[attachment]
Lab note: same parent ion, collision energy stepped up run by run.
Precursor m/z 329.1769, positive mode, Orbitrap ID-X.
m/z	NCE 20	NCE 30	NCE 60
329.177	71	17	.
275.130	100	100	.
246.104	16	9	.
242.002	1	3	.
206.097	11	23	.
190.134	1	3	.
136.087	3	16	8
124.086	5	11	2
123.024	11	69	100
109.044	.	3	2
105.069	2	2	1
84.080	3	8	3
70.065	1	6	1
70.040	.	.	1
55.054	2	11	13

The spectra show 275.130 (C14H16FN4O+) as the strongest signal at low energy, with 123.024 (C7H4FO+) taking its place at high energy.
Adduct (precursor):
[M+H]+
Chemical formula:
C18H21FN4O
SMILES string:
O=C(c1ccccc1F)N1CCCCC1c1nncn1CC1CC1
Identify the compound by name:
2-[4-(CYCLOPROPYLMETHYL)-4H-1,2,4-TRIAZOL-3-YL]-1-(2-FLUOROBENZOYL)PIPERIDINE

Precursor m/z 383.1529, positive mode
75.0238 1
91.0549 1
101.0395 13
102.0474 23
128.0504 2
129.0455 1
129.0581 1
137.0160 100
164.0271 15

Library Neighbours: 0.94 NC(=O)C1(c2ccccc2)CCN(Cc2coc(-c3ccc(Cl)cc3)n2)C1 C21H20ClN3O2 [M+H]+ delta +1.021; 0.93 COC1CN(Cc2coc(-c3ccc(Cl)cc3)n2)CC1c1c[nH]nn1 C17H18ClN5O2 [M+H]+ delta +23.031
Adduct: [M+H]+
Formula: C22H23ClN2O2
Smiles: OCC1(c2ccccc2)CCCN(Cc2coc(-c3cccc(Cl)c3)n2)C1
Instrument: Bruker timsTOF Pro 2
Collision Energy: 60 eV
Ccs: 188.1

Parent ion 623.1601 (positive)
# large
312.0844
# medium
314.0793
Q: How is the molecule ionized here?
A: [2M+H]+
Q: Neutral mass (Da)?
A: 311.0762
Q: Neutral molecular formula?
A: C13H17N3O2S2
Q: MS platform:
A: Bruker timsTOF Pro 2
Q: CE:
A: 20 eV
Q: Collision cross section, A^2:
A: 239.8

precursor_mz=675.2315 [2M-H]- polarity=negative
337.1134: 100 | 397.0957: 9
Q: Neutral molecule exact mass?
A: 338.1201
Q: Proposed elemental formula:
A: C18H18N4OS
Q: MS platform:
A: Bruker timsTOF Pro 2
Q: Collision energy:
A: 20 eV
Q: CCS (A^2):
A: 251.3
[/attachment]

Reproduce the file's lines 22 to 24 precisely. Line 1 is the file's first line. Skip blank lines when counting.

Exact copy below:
Chemical formula:
C18H21FN4O
SMILES string: